Never take anchoring for granted
“What do you think those guys are fishing for out there in all those waves?” asked one of my clients as we started across Coffee Ground Cove. I was more focused on safely negotiating the next 3-foot wave immediately in front of my boat than scanning the lake at that moment. When I was able to glance in the direction that he was pointing, I did not like what I saw.
I could not see any fishermen standing or sitting in the boat and that scenario seldom if ever has a happy ending. I turned my bow into the teeth of the wind, speared a whitecap and headed in that direction. As feared, there was no one in the big flats boat, but because it was drifting stern forward, I hoped that a group of wade fishermen had just anchored poorly.
The youngest of my clients managed to jump in the drifting boat and retrieved a short length of rope attached to a fouled anchor. The big engine started easily and as we idled nearer to the only stretch of protected shoreline, I saw exactly what I was hoping to see.
Standing waist deep and ignoring us as though we were a mirage, stood a single wade fisherman picking at a backlash.
Because I saw no other boat, we idled in his direction hoping that this was his rig. As we closed the gap, he turned and started in our direction. “Thanks for getting my boat,” he yelled into the wind. “When my anchor pulled loose I was too far away to chase it and I hoped one of those crew boats would grab it.”
“I wasn’t too worried as I have some buddies a little further down the lake that I could have called,” he sheepishly added, “but I was hoping someone else would come along so that no one would ever find out about this.”
“I know you’re happy to get your boat back,” announced my client as he climbed back into my boat, “ but you may wind up wishing that you had made that call if you were trying to keep this quiet!”
Much to my surprise he refused to give it a rest. “Yes sir, you had the wrong guide go chase down your boat. He does a weekly radio show and writes columns for two magazines and a newspaper with a pretty healthy circulation,” he continued without pausing to take a breath. “Everyone in Texas is gonna know about this. I tell you what though: pay half our guide fee, the towing fee is on us and we’ll make sure he forgets this ever happened!”
I was laughing too hard to interrupt their mock attempt at extortion, but it was evident by his silence that our wader had given up any hope of his miscue quietly disappearing with the next outgoing tide. I was much too relieved by the fact that this had ended well to join in their teasing.
While I have no intention of sharing any names, he did do one thing really good and one thing not so good. The fact that he left the boat with his cell phone in hand was insurance against a long night sitting in the marsh grass with the mosquitoes. I would rather be embarrassed than stranded!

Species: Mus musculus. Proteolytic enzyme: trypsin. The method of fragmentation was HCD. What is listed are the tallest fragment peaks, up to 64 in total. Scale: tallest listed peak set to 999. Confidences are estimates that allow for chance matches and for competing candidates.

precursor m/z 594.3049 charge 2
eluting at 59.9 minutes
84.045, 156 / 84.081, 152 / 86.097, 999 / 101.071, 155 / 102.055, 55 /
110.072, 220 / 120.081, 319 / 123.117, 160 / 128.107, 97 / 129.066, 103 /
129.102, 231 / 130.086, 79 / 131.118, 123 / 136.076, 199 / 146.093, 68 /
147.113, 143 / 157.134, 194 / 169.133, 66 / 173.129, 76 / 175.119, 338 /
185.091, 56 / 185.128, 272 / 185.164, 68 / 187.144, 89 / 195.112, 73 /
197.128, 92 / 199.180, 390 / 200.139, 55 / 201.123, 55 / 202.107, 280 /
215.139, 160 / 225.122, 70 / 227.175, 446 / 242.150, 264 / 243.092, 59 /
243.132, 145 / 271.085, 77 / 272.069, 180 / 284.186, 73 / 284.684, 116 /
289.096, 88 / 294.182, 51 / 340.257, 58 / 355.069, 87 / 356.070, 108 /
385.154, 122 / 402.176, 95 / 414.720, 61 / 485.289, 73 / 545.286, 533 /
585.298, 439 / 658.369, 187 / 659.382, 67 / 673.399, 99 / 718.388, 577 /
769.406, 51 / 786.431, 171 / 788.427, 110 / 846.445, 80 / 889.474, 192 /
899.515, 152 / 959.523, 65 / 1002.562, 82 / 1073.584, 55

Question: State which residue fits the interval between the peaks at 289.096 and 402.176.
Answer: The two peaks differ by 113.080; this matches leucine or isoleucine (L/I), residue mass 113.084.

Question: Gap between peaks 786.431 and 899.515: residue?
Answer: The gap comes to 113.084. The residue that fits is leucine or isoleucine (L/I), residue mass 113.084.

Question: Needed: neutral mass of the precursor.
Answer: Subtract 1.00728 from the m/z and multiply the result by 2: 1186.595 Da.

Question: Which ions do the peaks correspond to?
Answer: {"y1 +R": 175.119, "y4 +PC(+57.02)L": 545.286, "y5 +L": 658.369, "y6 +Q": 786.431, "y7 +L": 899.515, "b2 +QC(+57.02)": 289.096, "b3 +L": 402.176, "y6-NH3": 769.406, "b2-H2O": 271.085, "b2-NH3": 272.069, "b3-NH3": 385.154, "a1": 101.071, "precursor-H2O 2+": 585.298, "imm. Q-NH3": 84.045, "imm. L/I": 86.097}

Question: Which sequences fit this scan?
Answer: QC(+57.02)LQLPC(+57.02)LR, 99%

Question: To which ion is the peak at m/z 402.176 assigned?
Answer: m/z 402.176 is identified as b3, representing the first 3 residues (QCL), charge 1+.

On the other hand, he had tried to anchor with a length of rope that was too short to provide enough scope and a Danforth anchor that did not include a few feet of drag chain. Without the added weight of the chain, the shaft rolled over and the flukes could no longer dig into the bottom. These are very effective anchors, especially in deeper water, but a lot of rope and a length of chain attached directly to the tie-eye of the anchor are necessities!
Because 90 percent of our anchoring is in water less than five feet deep, most fishermen now rely on the remote controlled Power Pole or the locally manufactured fiberglass Stake-Out Stik. Either will easily hold boats up to 24-feet in length when buried in a solid bottom.
Aside from a sizeable difference in the cost of the two, I prefer the Stik because I can anchor from either end of the boat and the molded duckfoot on the tie-off end doubles as an emergency push pole in shallow water. It is also handy around the dock and could be a life saver as a first option in assisting someone treading water!
Don’t forget the Cabela’s Speckled Trout tournament to be held out of the City of Orange Boat Ramp on Simmons Drive this weekend. There will be a Captain’s meeting at 7 p.m. Friday following late registration from 5 to 7. There will also be a kid’s fishing rodeo held at the launch site from 9 until 11 a.m. Registration takes place from 8 until 9 a.m.
For more information check out www.speckledtroutusa.com